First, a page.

9:30am
Fisher-Bennett Hall, Rm 202 | 3340 Walnut Street
Apr
13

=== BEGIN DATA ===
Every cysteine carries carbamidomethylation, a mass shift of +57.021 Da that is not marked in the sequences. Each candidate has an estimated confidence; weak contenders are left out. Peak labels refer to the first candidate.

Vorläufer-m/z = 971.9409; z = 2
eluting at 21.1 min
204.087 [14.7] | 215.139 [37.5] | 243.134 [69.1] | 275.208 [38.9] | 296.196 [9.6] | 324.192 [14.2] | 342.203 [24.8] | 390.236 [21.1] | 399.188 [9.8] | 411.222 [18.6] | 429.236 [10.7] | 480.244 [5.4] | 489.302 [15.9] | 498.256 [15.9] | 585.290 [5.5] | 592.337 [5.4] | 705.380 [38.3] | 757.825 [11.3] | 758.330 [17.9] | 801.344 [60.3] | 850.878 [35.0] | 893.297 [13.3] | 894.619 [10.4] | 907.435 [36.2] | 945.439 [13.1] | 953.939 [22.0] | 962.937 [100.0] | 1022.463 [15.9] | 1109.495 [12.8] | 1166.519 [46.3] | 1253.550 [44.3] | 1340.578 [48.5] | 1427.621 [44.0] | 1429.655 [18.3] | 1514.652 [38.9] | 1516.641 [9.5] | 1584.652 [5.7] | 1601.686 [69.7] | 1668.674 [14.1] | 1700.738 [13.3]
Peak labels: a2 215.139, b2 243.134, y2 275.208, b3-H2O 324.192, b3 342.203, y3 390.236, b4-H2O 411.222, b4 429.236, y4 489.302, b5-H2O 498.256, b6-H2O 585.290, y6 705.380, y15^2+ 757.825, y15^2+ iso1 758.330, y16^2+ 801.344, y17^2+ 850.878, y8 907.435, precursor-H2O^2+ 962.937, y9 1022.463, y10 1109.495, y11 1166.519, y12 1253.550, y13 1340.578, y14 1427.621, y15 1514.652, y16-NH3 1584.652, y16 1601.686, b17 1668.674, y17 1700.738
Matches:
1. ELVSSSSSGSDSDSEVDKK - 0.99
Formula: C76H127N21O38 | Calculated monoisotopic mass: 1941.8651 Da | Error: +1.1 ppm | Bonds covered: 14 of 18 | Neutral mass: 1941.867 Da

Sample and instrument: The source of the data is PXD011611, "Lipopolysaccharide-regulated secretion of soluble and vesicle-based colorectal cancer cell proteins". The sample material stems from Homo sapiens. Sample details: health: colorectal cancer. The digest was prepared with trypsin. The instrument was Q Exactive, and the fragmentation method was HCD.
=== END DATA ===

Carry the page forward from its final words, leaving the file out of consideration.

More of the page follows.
Orkideh Behrouzan, Devin Atallah, Keren Friedman-Peleg Moderated by Behdad Bozorgnia The Middle East Film Festival has been CANCELLED due to the circumstances surrounding COVID-19. It is important to the Middle East Center that we respect and prioritize the health and safety of our community. See here for Penn's COVID-19 response guidelines.       Join us for a panel discussion on issues of mental health, trauma, and resilience in the Middle East.   Devin Atallah is a Clinical Assistant Professor of counseling psychology at Boston University. He engages in decolonizing, qualitative, and community-based participatory approaches to critical inquiry in clinical and community psychology. Professor Atallah aims to contribute to understandings of intergenerational trauma and resilience, and pathways for supporting resistance to oppression, healing justice, and decolonization. Atallah strives to honor and anchor his work in knowledges of communities in struggle contesting racism and colonialism, primarily within his long-term partnerships with grassroots organizations in Boston; refugee camps in Palestine; and Mapuche Indigenous communities in Chile. Keren Friedman-Peleg is a senior lecturer and dean of students at the College of Management Academic Studies. A medical and psychological anthropologist, her research combines clinical questions of security-related trauma diagnosis, treatment, and prevention with socio-political questions of national belonging and inequality. At the Katz Center, she will focus on the national home and the private home in the context of threatened security. Friedman-Peleg received her PhD from Tel-Aviv University. She was previously a visiting scholar at the Katz Center and a visiting assistant professor at UC Berkeley’s department of anthropology and Institute for Jewish Law and Israel Studies   Orkideh Behrouzan is a physician, medical anthropologist, and the author of Prozak Diaries: Psychiatry and Generational Memory in Iran (2016, Stanford University Press). Before joining the department in 2017, she taught at the Department of Global Health and Social Medicine (GHSM) at King’s College London. Prior to that, she was assistant professor of Medical Anthropology at the Institute for the Medical Humanities (IMH) at University of Texas. Behrouzan received her PhD in History and Anthropology of Science and Technology from Massachusetts Institute of Technology (MIT). She is a 2015-16 fellow of the American Council of Learned Societies (ACLS) and the winner of the 2011 Kerr Award from the Middle Eastern Studies Association. For more please visit orkidehbehrouzan.   Behdad Bozorgnia is a board-certified, adult psychiatrist in private practice in Center City, Philadelphia.  He specializes in the biopsychosocial approach to patient care, combining individually tailored medications, life-style changes, and insight-oriented talk therapy to reduce symptoms, expand self-understanding, and enhance well-being.    He is on faculty at the University of Pennsylvania where he teaches residents about Psychoanalysis and Positive Psychology. He also teaches at the Philadelphia Center of Psychoanalysis where is candidate  psychoanalyst.